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Chapter XXVIII.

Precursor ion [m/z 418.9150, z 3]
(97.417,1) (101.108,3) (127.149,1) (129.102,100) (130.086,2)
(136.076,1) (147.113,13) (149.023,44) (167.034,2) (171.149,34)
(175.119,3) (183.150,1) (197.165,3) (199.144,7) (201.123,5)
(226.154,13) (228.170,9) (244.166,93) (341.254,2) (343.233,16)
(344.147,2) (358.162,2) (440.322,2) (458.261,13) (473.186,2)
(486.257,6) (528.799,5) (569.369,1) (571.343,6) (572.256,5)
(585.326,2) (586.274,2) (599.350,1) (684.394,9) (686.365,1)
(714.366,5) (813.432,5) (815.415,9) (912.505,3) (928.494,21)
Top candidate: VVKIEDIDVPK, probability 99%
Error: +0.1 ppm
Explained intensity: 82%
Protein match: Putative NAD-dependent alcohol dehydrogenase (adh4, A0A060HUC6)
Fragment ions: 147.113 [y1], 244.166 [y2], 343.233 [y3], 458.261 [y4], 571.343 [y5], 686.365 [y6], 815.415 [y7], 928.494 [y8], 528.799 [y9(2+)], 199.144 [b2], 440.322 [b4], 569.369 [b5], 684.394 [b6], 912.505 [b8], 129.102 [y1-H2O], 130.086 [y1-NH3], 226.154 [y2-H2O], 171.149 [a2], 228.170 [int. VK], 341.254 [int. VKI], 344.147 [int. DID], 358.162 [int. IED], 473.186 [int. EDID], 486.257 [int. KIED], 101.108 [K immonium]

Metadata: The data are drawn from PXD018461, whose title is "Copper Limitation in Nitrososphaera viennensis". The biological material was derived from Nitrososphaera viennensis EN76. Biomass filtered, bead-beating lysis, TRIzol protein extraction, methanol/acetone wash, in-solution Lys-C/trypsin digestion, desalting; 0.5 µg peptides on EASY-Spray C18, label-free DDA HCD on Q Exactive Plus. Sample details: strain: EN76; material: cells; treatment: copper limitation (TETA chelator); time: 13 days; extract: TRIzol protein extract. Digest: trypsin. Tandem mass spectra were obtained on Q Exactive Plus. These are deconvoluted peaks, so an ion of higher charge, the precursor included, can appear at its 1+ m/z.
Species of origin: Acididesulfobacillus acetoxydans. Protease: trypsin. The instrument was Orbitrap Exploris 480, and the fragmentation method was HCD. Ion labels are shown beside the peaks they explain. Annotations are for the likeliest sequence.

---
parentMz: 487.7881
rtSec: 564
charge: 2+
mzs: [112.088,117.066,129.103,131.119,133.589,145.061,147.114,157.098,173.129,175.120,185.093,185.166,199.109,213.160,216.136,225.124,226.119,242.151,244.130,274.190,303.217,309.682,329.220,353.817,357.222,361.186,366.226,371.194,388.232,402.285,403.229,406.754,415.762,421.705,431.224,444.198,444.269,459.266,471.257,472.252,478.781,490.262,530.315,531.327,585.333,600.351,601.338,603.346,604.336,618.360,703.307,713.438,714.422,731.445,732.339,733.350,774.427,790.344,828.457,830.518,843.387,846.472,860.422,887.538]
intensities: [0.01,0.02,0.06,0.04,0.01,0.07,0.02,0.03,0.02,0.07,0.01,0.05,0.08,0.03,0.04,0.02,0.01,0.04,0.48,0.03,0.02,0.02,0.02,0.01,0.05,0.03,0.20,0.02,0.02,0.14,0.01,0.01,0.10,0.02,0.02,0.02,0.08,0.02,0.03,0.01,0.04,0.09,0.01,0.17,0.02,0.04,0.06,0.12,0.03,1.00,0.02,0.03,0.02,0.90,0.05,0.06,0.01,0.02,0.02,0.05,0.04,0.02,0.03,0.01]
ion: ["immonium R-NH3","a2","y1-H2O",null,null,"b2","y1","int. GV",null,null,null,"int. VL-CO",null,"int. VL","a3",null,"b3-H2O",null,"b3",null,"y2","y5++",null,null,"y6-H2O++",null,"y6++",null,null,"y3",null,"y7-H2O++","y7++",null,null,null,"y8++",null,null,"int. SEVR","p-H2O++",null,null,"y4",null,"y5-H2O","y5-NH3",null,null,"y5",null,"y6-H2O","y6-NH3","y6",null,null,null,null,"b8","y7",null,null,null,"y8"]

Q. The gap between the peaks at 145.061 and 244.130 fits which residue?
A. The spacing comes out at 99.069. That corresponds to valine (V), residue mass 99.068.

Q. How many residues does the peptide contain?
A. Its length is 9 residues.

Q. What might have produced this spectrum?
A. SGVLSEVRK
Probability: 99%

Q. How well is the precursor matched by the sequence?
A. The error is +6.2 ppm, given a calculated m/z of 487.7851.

And since this Jew of Celsus makes it a subject of reproach that Christians should make use of the prophets, who predicted the events of Christ’s life, we have to say, in addition to what we have already advanced upon this head, that it became him to spare individuals, as he says, and to expound the prophecies themselves, and after admitting the probability of the Christian interpretation of them, to show how the use which they make of them may be overturned.32863286    The original here is probably corrupt:  ῞Οτι ἐχρῆν αὐτὸν (ὣς φησι) φειδόμενον ἀνθρώπων αὐτὰς ἐκθέσθαι τὰς προφητείας, καὶ συναγορεύσαντα ταῖς πιθανότησιν αὐτῶν, τὴν φαινομένην αὐτῶν ἀνατροπὴν τῆς χρήσεως τῶν προφητικῶν ἐκθέσθαι.  For φειδόμενον Boherellus would read κηδόμενον, and τὴν φαινομένην αὐτῷ ἀνατροπήν.  For in this way he would not appear hastily to assume so important a position on small grounds, and particularly when he asserts that the “prophecies agree with ten thousand other things more credibly than with Jesus.”  And he ought to have carefully met this powerful argument of the Christians, as being the strongest which they adduce, and to have demonstrated with regard to each particular prophecy, that it can apply to other events with greater probability than to Jesus.  He did not, however, perceive that this was a plausible argument to be advanced against the Christians only by one who was an opponent of the prophetic writings; but Celsus has here put in the mouth of a Jew an objection which a Jew would not have made.  For a Jew will not admit that the prophecies may be applied to countless other things with greater probability than to Jesus; but he will endeavour, after giving what appears to him the meaning of each, to oppose the Christian interpretation, not indeed by any means adducing convincing reasons, but only attempting to do so.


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